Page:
that would be unfair. I have lived long
enough and have enough industry
experience to be able to see what
works and what doesn’t in terms of
government policy.
Some things that successive
governments have done in the past 30
years – closing the gender pay gap and
moving against religious and ageist
discrimination – are to be applauded.
But the policy on education and
training has been so fragmented and
ill-thought-through that we have lost
a generation’s worth of knowledge
within the timber trade and wood-
using industries.
If the UK leaves the EU, we will soon
feel the lack of knowledge as we try
to make it alone. My hope is that
Brexit will be stopped, but if we do
leave, we will need a drastic change
in the manner in which we approach
education and training and its funding,
and in how easy it is to get hold of
that funding infuture.
The policy on
education and
training has
been so
fragmented
and ill-thought-
through that
we have lost a
generation’s
worth of
knowledge
within the
timber trade
and wood-
using
industries
Packs of Diamond Mark-
quality roofing battens
in Estonia for export to
the UK
49LANGDALE ASSOCIATES |
CONSTRUCTION & ENGINEERING
Founder and Director James Ellis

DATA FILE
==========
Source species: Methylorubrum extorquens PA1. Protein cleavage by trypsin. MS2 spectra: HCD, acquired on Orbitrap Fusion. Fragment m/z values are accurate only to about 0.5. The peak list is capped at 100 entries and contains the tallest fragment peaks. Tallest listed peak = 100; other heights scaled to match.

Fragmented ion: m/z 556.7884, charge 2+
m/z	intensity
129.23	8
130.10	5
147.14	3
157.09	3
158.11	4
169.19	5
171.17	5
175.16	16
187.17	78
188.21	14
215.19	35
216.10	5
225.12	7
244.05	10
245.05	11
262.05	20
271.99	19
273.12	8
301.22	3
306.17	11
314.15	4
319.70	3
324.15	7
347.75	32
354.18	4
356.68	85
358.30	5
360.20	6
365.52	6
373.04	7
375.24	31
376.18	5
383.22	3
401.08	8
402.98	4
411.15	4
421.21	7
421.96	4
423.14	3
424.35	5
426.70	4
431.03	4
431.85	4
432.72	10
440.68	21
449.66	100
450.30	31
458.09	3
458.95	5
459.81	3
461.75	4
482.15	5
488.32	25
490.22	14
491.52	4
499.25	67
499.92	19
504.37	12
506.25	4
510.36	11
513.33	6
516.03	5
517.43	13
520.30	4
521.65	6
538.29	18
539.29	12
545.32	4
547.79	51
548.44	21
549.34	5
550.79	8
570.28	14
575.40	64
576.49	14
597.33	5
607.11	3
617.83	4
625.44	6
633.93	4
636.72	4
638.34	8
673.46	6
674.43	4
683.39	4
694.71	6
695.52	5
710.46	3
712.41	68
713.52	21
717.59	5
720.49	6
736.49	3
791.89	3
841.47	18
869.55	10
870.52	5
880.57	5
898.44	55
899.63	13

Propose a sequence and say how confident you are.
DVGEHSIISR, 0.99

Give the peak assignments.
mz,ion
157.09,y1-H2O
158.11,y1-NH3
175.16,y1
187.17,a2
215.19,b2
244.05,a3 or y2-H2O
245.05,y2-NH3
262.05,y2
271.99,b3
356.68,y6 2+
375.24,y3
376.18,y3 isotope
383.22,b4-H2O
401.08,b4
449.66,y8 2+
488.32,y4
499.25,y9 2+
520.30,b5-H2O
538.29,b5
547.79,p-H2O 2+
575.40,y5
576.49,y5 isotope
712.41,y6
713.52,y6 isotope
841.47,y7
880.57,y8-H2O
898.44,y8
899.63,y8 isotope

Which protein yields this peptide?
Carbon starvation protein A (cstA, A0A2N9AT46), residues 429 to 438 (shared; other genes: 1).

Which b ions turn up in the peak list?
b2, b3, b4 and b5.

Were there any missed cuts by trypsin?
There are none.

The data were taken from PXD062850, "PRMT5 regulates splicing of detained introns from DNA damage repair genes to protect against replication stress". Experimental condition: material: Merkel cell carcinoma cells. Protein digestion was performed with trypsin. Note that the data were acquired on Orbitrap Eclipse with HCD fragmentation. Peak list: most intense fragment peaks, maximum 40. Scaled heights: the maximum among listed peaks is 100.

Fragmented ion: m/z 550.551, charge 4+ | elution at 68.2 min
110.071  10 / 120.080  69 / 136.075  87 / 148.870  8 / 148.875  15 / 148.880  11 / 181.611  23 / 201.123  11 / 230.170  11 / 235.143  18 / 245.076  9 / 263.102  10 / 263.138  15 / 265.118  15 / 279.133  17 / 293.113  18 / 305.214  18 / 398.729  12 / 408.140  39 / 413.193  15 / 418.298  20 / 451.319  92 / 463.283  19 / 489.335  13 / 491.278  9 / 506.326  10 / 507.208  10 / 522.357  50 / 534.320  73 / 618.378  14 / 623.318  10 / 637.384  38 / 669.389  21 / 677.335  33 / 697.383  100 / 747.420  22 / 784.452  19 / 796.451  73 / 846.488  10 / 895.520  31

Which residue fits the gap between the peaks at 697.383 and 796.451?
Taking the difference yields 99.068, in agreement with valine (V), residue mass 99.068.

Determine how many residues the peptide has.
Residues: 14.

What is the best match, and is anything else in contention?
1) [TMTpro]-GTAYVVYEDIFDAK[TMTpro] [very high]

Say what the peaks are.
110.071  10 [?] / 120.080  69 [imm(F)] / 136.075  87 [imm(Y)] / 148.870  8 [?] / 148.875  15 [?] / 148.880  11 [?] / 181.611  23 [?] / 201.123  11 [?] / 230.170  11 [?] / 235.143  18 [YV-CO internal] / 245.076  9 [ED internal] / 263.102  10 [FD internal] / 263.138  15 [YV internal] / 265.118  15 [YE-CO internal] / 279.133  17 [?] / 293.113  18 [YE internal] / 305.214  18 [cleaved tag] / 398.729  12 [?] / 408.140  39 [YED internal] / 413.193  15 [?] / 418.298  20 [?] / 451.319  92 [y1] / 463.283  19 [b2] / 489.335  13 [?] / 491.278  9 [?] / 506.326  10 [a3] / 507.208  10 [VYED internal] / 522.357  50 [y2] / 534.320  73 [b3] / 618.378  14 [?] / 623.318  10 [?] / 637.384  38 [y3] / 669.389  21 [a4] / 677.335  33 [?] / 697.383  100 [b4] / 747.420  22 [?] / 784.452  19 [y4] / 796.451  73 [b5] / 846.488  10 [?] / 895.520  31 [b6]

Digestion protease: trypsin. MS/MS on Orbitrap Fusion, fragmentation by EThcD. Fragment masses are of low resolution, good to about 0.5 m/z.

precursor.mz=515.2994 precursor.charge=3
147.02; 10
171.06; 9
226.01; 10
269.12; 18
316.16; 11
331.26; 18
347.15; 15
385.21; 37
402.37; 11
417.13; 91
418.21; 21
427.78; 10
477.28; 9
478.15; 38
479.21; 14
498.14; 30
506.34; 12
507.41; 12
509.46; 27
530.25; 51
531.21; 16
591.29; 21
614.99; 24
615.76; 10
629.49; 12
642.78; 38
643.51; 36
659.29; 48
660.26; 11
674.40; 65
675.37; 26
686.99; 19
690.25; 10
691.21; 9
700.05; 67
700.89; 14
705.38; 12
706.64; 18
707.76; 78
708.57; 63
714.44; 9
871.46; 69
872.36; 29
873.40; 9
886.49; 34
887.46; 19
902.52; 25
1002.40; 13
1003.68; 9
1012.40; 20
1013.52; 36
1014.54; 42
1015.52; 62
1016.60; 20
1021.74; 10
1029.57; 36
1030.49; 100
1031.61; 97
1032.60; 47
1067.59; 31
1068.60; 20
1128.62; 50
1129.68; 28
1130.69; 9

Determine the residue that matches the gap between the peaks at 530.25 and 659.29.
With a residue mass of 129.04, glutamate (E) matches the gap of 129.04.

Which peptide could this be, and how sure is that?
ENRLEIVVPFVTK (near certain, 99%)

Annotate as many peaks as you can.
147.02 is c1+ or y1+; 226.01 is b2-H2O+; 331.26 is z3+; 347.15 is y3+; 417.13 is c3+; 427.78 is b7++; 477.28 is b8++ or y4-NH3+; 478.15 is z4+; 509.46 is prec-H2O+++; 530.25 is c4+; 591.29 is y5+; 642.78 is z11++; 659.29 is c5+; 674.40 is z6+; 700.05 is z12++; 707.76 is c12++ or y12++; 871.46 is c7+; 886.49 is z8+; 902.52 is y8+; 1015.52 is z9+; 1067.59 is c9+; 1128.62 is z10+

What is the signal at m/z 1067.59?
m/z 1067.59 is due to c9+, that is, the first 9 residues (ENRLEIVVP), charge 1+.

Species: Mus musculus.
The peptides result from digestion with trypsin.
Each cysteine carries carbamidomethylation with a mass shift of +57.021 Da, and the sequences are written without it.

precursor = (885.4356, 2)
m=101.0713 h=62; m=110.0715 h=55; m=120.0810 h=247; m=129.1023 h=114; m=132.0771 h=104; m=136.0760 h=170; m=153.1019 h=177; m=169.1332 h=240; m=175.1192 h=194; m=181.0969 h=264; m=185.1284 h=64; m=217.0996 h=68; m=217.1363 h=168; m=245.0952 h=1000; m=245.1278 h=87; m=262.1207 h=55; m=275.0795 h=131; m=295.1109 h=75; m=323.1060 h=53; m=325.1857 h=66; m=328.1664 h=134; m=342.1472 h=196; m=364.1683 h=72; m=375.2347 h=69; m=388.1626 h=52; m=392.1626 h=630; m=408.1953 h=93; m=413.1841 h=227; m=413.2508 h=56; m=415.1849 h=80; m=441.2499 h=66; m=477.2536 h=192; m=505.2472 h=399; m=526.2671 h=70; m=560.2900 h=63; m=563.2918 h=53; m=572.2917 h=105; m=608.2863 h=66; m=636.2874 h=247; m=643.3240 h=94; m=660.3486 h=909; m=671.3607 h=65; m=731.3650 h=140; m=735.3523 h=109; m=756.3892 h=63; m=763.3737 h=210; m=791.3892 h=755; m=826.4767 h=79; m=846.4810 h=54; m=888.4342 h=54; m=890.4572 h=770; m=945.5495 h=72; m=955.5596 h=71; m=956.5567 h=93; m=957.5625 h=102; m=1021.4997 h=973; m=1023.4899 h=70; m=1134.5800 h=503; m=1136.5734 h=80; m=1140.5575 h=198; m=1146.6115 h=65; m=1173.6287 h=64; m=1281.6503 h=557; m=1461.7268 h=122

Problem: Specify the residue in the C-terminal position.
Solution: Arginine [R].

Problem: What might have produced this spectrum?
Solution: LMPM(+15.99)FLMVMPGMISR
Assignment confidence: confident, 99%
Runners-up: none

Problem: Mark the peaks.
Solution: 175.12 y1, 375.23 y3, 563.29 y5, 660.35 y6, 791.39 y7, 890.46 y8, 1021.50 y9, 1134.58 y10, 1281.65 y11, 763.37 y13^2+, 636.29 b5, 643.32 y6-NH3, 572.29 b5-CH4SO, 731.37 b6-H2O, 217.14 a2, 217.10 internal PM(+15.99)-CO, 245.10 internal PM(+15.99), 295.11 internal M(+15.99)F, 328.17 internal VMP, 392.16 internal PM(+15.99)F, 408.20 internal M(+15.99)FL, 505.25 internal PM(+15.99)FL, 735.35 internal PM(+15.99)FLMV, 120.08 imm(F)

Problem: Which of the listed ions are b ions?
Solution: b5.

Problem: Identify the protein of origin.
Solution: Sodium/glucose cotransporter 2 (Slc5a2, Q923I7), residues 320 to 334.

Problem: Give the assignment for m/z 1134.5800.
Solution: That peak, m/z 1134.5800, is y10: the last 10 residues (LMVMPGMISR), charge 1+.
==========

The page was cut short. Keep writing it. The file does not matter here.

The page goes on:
100 Union Street – where the architect’s
vision is created by the construction team,
while remaining on-time and on-budget
Established in 2013, Langdale Associates have undertaken
steady and sustained growth. Their projects have ranged
from restoration and the Victoria Palace Theatre to the
award-winning Eight Artillery Row development, and they pride
themselves on the quality of their service. Prior to establishing
the company, Director James Ellis developed his expertise
within the industry and uses this knowledge in both their
recruitment process and their project management. He explains
the need for subcontractors to take on projects only within
their means and the uncertainty that currently affects the
construction sector.
I started the company in 2013 when an opportunity arose to undertake a project